5 Reasons Why BJJ Star Tommy Langaker Is Such An Elite Submission Grappler

Tommy Langaker stands in the Circle at ONE 160

Tommy Langaker is undeniably one of the most exciting additions to ONE Championship’s growing roster of world-class submission grappling athletes.

At ONE Fight Night 7: Lineker vs. Andrade II on Prime Video, the Norwegian BJJ star will return for his second appearance on ONE’s global stage when he squares off against four-time Sambo World Champion Uali Kurzhev.

Martial arts fans should get to know Langaker and his thrilling approach to competition before that clash on February 24, as he could very well be a future ONE Submission Grappling World Champion.

With that said, here are five reasons why Langaker is one of the absolute greatest and most dangerous submission stylists on the planet today.

#1 He’s Long Been Europe’s Best

The 28-year-old has been at the forefront of the high-level European grappling scene for years.

A 2020 IBJJF European Champion, he’s been carrying the torch for the continent since receiving his Brazilian Jiu-Jitsu black belt in 2017.

In addition to his European title, Langaker has taken home gold at a number of major tournaments in the black belt ranks, including the Paris, Sweden, London, Copenhagen, and Dublin Opens, firmly establishing himself as Europe’s premier competitor.

#2 His Absurdly High Submission Rate

Langaker is never interested in eking out a points or decision victory. Instead, he’s a buzzsaw of action, constantly advancing his position in relentless pursuit of a submission finish.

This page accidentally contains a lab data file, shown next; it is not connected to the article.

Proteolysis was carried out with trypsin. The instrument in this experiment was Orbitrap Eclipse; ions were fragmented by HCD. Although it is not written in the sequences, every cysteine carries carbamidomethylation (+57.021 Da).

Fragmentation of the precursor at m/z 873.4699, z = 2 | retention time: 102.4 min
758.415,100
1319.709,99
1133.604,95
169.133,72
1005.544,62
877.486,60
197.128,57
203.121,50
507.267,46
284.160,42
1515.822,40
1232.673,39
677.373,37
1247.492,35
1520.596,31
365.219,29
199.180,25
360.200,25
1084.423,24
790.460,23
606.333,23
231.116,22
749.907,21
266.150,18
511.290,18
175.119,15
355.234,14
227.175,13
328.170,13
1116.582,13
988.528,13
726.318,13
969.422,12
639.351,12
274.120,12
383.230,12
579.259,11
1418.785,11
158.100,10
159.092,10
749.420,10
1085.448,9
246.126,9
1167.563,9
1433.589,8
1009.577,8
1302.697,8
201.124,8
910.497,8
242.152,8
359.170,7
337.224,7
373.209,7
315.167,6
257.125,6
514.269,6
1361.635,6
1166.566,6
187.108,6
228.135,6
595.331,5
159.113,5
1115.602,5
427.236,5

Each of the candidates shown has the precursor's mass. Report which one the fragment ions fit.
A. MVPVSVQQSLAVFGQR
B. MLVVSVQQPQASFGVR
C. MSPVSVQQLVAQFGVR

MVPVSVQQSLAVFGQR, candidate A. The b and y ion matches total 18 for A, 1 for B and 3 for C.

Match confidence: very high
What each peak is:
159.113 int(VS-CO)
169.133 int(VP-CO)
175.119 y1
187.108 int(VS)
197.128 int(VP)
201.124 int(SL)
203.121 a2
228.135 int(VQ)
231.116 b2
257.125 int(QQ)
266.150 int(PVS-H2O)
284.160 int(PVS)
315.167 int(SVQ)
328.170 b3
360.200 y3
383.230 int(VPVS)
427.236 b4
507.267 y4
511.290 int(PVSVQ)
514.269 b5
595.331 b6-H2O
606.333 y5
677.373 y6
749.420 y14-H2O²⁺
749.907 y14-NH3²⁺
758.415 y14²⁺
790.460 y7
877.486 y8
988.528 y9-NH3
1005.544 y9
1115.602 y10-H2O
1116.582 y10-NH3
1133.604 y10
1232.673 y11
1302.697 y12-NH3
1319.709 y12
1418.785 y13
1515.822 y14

With that ultra-aggressive style, it’s no surprise that the jiu-jitsu sensation possesses an incredible 64 percent submission rate, all while competing against other world-class black belts.

To that end, a number of Langaker’s most significant wins have come by way of submission.

Those include victories over fellow ONE submission grappling star Renato Canuto, Pan American Champion Michael Liera Jr., and multiple-time European Champion Marcos Tinoco.

#3 His Seemless Transition To No-Gi Submission Grappling

For the vast majority of his accomplished career, the Norwegian standout competed exclusively in the gi (the traditional BJJ uniform). But in 2022, he made the switch to no-gi competition – and immediately made waves on the elite scene.

In a testament to his unparalleled technical prowess and computer-like understanding of grappling, Langaker won the ADCC European Trials in just his second-ever no-gi appearance, defeating seven straight opponents to punch his ticket to the prestigious ADCC World Championships.

Simply put, he’s only getting started in no-gi submission grappling but is already one of the sport’s most feared athletes.

#4 His Insane Back-Takes

Langaker can do it all and attack from every position, including the guard, top position, and even on the feet. But the foundation of his game – and undoubtedly his most threatening technique – is his ability to take his opponent’s back in the blink of an eye.

Indeed, across his 77 submission wins as a black belt, his most frequent finish is the choke from the back position.

Langaker showcased those elite skills in his ONE Championship debut against BJJ World Champion Canuto when he rolled from a standing position directly onto his foe’s back, even trapping an arm in the process.

The Norwegian’s beautiful display of technique in that match, which was punctuated by that dramatic back-take, also earned him a US$50,000 performance bonus.

#5 His Unbelievably Flexible Guard

The BJJ black belt is a top-end, well-rounded athlete. But perhaps his best physical attribute is his ridiculous flexibility, which makes for a practically unpassable, dangerous guard.

Honed through stretching and training at the highest level, Langaker’s flexibility creates serious problems for any opponent wanting to pass his guard.

Again, this trait was on full display against Canuto, who – despite being one of the world’s best passers – was never able to make any headway on Langaker, getting constantly caught up in a complex web of limbs.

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